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Weekly News Digest #52

By Hacken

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Top 10 Vulnerability Ranking by OWASP: first updated since 2017

The new list of vulnerabilities released by the non-profit foundation Open Web Application Security Project features fundamental changes. For example, Broken Access Control is now holding №1 position in the new ranking. The second place in this ranking is held by cryptographic failures since this issue is connected to system compromise and sensitive data exposure. Although injections have moved to the 3rd place in the new ranking, the impact of this vulnerability remains serious and one of its most popular forms has become cross-site scripting.

The 4th place is occupied by Insecure Design, a new category in this ranking. Compared to 2017, Security Misconfiguration has moved one spot up and now is holding the 5th place in the new ranking. External entities are now included in the Security Misconfiguration category. Generally, compared to the previous ranking, 3 new categories have appeared and 4 categories are present either under a changed name or scope. 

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Checking configurations may allow to stop two-thirds of cloud attacks

According to a new research, by setting correct configuration of databases, apps, and security policies companies could have prevented two-thirds of cloud attacks. The Cloud Security Threat Landscape was published on Wednesday by IBM Security X-Force and is spanning Q2 2020 through Q2 2021. The X-Force Red team also found through penetration testing that issues were attributable either to credentials or policies. Malicious actors were taking advantage of lax security in cloud environments through remote exploitation and access to confidential data. 

Also, the researchers from IBM suggest that more than half of recent breaches might have been attributable to shadow IT, namely, IT systems that are not managed by central IT teams. These security issues have led to the creation of the dark market for public cloud initial access. Generally, in 71% of ads listed Remote Desktop Protocol (RDP) access if offered for malicious purposes. The price of cloud environment access on the black market may vary between a few dollars and a few thousand dollars. 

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650% Up: Software Supply Chain Attacks are Surging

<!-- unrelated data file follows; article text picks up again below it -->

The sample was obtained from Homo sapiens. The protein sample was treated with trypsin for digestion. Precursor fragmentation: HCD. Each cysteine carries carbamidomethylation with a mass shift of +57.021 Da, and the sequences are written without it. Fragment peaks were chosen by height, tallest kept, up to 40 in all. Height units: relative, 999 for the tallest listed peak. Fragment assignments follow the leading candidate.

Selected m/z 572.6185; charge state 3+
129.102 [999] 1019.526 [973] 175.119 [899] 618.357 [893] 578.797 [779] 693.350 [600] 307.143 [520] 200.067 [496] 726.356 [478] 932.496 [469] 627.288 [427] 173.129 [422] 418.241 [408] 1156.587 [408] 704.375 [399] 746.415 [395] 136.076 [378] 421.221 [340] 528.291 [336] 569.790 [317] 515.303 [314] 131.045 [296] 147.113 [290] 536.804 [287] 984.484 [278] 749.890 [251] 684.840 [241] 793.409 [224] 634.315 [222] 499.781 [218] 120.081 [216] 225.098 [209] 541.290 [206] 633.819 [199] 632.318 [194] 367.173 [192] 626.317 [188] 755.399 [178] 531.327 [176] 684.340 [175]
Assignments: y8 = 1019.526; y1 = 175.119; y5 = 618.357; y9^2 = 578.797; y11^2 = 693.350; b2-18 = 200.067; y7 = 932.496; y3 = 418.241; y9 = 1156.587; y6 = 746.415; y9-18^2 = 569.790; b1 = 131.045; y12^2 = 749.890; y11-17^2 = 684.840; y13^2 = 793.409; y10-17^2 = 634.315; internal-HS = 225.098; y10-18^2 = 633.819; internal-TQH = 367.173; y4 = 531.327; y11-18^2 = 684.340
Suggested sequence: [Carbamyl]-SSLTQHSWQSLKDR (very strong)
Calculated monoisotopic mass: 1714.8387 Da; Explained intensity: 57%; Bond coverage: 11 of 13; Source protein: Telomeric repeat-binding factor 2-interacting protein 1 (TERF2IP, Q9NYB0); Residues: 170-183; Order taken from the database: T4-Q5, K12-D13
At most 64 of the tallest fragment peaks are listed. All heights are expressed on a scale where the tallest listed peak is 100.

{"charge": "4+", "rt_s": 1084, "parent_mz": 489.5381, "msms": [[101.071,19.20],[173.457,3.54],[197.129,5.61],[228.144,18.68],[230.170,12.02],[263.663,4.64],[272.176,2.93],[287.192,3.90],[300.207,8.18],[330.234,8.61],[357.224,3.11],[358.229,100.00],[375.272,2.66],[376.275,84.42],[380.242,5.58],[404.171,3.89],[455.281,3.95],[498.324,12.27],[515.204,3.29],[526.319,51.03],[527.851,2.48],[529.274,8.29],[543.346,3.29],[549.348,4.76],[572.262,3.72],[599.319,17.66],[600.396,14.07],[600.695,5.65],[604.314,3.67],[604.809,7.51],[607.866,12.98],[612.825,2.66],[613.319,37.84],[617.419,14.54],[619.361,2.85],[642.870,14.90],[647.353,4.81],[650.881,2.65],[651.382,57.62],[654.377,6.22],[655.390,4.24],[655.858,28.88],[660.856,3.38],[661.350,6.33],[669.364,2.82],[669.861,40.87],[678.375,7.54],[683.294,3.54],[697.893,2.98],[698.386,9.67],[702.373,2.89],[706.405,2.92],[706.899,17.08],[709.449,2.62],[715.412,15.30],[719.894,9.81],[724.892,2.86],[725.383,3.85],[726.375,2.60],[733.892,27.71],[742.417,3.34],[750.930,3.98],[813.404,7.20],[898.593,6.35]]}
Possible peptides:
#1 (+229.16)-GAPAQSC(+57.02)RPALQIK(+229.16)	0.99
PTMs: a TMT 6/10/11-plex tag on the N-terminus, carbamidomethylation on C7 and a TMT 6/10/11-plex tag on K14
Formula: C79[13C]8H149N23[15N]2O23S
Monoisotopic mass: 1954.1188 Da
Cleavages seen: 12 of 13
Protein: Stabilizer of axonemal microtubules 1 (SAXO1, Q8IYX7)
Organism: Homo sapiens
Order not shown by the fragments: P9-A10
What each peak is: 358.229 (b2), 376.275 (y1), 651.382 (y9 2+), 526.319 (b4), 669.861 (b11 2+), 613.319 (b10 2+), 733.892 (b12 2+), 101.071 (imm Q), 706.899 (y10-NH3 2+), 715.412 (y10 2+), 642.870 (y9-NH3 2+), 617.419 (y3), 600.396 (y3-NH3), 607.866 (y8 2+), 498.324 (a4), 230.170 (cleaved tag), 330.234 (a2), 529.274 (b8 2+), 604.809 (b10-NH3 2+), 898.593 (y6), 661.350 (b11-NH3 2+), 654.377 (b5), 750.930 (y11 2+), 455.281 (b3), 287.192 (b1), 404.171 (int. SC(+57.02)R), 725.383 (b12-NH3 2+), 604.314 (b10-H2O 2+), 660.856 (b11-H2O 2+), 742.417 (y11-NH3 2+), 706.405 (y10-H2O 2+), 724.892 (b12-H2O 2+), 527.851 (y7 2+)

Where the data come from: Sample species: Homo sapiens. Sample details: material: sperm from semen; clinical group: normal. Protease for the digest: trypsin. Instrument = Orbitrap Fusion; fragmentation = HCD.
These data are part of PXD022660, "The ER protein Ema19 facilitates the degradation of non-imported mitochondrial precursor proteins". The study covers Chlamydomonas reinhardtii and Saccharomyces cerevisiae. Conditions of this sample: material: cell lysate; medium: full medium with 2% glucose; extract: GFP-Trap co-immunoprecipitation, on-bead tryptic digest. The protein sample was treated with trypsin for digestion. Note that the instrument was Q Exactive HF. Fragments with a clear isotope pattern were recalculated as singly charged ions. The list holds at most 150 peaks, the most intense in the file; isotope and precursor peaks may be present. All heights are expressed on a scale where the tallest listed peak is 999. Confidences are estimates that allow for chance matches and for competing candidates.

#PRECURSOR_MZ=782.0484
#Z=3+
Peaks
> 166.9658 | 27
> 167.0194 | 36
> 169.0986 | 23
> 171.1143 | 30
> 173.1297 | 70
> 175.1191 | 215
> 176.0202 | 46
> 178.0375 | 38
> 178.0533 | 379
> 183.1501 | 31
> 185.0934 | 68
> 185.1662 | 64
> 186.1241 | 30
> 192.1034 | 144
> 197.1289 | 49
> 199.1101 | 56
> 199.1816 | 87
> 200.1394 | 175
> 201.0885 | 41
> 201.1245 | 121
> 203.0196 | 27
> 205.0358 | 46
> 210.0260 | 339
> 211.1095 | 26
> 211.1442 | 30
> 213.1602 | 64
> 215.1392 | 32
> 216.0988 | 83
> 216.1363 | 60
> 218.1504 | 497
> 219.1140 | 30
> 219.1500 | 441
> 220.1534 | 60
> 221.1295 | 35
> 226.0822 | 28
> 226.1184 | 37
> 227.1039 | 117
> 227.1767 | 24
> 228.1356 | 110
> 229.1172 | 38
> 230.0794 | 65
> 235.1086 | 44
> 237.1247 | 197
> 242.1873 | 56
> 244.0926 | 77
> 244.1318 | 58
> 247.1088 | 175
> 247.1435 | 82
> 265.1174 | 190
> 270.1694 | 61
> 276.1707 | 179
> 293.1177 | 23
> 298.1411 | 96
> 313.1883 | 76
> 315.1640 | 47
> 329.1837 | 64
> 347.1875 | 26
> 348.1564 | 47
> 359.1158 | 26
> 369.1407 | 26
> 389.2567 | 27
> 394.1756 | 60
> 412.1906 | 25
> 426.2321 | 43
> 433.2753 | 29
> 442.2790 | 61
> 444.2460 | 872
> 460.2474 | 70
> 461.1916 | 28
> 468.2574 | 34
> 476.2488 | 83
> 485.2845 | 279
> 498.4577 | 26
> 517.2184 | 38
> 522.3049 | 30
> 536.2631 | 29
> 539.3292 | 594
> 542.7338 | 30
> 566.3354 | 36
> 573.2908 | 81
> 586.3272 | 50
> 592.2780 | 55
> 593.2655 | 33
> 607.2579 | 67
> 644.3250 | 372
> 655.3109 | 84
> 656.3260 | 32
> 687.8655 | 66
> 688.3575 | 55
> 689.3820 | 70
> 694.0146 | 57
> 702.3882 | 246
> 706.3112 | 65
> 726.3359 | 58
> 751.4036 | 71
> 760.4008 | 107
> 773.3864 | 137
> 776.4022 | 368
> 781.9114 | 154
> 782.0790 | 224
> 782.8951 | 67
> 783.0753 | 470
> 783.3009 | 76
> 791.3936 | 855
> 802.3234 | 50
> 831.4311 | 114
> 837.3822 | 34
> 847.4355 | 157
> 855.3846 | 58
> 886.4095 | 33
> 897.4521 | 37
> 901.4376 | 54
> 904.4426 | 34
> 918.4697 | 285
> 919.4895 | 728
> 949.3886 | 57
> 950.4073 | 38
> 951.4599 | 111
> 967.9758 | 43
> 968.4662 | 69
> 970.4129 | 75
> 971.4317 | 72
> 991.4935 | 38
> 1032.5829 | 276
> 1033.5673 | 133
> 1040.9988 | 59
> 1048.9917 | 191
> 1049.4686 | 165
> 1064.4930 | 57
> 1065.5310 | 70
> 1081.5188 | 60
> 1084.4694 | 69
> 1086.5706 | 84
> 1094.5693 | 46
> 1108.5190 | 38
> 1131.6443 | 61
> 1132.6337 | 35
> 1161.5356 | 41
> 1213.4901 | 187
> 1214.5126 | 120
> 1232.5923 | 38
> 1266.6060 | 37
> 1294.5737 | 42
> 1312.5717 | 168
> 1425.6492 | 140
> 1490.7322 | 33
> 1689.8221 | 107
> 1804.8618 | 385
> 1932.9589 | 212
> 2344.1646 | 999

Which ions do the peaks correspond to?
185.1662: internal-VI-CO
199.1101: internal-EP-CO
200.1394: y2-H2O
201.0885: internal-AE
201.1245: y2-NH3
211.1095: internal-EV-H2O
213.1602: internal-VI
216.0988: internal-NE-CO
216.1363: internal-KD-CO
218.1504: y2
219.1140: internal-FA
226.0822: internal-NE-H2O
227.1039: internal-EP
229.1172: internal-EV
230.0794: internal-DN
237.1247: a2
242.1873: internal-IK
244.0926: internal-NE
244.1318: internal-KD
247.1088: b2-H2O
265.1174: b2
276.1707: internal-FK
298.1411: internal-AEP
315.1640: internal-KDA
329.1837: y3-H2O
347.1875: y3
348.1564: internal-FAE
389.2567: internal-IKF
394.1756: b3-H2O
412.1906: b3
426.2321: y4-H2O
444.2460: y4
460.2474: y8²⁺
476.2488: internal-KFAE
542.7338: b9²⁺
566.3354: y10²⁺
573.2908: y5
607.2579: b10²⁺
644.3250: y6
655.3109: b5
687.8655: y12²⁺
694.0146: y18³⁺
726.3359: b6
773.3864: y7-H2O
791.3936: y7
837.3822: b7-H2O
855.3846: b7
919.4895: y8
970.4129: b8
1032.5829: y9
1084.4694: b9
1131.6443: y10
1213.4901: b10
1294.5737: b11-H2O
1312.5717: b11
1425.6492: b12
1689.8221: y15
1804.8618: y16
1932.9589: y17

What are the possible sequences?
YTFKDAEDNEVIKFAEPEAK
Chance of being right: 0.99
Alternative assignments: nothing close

The rapid increase in the demand for open source code packages has led to a triple-digit year-on-year surge in supply chain attacks. The 2021 State of the Supply Chain report has been compiled by supply chain management specialists using publicly available and proprietary data. More than 2.2 trillion open-source packages or components would be borrowed by global developers from third-party ecosystems. For example, Python packages downloaded from PyPi, Java downloaded from Maven Central Repository, etc. The threat actors can exploit publicly disclosed vulnerabilities attributable to these shared code packages.

However, malicious actors are becoming more proactive. They are no longer waiting for public vulnerability disclosures. They are actively injecting vulnerabilities into open source projects and carry out their exploitation before security specialists discover them. This strategy gives hackers the benefit of time thereby allowing malware to move through the supply chain. As a result, the scale of attacks is becoming much greater!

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The powerful botnet behind some of the biggest DDoS attacks discovered

The cybersecurity company StormWall has revealed some of the most powerful DDoS attacks ever detected. The botnet in question enabled DDoS attacks, the power of which was up to 2 TB/s. The discovered botnet united 49,000 servers originating from Spain. The cost of the use of this botnet started from $2,500 per 2 days. According to the findings made by StormWall, most of the detected DDoS attacks were targeting the gaming industry.

The botnet was launching attacks through TCP, UDP, and HTTP protocols with browser emulation. The attacks carried out by this botnet have such a great power that, apart from victims, they also affect its providers and may cause access issues for hundreds or even thousands of users who use these online resources. Malicious actors were using these tools for more than a month. 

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Japanese tech giant Olympus targeted by BlackMatter Ransomware

The incident that happened earlier this month affected the company’s EMEA IT systems. “Suspicious activity” was detected on 8 September and Olympus immediately mobilized its response team to investigate the case. The company suspended data transfers taking place in the affected systems and provided all required information to its external partners. Olympus is a multinational company employing more than 31,600 employees.

It’s likely that Olympus has fallen victim to BlackMatter ransomware. BlackMatter rose from the ashes of DarkSide, the ransomware group responsible for the attack against Colonial Pipeline. Some experts suggest that BlackMatter is just the rebranding of the famous ransomware group. This security incident is a serious warning for companies that the scope of ransomware threats remains extremely huge. 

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